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Ultrathin split-thickness skin graft template using antiseptic tulle gras dressing for vitiligo
How to cite this article: Sindhuja T, Chandra AD, Gupta S. Ultrathin split-thickness skin graft template using antiseptic tulle gras dressing for vitiligo. Indian J Dermatol Venereol Leprol doi: 10.25259/IJDVL_610_2022
Ultrathin split-thickness skin grafting is an effective surgical procedure for treating recalcitrant vitiligo that provides rapid repigmentation.1 Ultrathin grafts in vitiligo have minimal dermal tissue and are shed after 1–2 weeks following transfer of melanocytes to the patch. Ultrathin grafts are fragile and may tear on undue manipulation. These grafts should be confined to the dermabraded recipient site and 2–3 mm beyond, as their extension into the normal skin carries a risk of displacement.
We propose using antiseptic tulle gras dressing (Bactigras, Smith & Nephew, Hull, United Kingdom) (alternatively, a paraffin gauze) to prepare a template matched with the shape and size of the recipient patch. The depigmented area with 2 mm normal surrounding skin is outlined using a surgical pen [Figure 1]. The marked boundary is traced onto the translucent tulle. The graft is placed on the tulle after removing the butter paper cover on one side, keeping the epidermal surface of the graft in contact with the tulle [Video 1]. After spreading the graft evenly, the graft-dressing composite is trimmed along the marking. The graft-tulle template [Figure 2] is placed on the dermabraded recipient site with the dermal surface facing down. After removing the outer butter paper, the graft is secured with gauze and Tegaderm (3M, St Paul).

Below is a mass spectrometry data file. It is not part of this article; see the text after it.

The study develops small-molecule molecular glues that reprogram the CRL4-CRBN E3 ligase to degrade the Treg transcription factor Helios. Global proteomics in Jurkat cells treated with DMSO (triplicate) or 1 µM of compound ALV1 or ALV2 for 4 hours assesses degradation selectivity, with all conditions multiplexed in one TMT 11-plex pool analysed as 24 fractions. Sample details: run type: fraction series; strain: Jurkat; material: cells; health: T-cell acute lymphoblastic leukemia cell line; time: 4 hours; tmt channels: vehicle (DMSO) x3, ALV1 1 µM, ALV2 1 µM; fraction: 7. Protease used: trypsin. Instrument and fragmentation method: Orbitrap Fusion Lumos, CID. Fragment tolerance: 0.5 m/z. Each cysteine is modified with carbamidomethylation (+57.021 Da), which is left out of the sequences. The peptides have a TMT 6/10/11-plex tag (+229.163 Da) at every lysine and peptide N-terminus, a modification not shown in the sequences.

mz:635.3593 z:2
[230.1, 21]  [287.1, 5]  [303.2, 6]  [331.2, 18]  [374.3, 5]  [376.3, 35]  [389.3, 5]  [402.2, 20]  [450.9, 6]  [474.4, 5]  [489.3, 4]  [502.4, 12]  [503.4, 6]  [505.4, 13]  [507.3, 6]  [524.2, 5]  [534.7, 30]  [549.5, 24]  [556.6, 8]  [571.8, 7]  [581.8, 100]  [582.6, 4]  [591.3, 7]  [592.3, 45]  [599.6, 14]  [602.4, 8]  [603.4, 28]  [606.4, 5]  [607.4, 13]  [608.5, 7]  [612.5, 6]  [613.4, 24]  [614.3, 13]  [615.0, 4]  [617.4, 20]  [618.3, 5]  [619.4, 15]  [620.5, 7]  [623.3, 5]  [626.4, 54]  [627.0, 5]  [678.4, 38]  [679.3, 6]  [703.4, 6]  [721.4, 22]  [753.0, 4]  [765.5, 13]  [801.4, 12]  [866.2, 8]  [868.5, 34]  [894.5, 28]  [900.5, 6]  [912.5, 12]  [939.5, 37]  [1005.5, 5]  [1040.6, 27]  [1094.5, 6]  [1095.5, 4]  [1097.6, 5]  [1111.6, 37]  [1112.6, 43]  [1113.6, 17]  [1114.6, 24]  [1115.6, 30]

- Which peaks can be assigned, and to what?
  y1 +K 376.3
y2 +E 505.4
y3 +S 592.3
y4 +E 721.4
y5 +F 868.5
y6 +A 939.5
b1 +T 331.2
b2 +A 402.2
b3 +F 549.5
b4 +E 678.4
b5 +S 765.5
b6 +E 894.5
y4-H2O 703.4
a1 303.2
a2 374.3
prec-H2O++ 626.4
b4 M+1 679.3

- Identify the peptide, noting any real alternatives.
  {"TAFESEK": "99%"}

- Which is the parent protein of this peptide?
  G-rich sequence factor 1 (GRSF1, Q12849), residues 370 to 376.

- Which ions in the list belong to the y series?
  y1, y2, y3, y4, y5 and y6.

The graft-tulle template offers an effortless way to apply the graft over the recipient site directly. It prevents wrinkling and curling of the edges and graft displacement. Pre-defining the recipient and graft areas help prevent peripheral depigmented halo due to graft shrinkage. The tulle gras dressing, which is cut to match the recipient area, can also be used to transfer the donor tissue in other techniques like suction blister grafting, non-cultured epidermal suspension and the Jodhpur technique.
Declaration of patient consent
Patient’s consent not required as patient’s identity is not disclosed or compromised.
Financial support and sponsorship
Conflict of interest
There are no conflicts of interest.
- Gupta S, Olsson MJ, Parsad D, Lim HW, Van Geel N, Pandya AG, eds. Vitiligo: Medical and Surgical Management (1st ed.). Oxford: Wiley–Blackwell; 2018. p. :241-48. In: eds. P.Thin and ultrathin skin grafts for vitiligo In:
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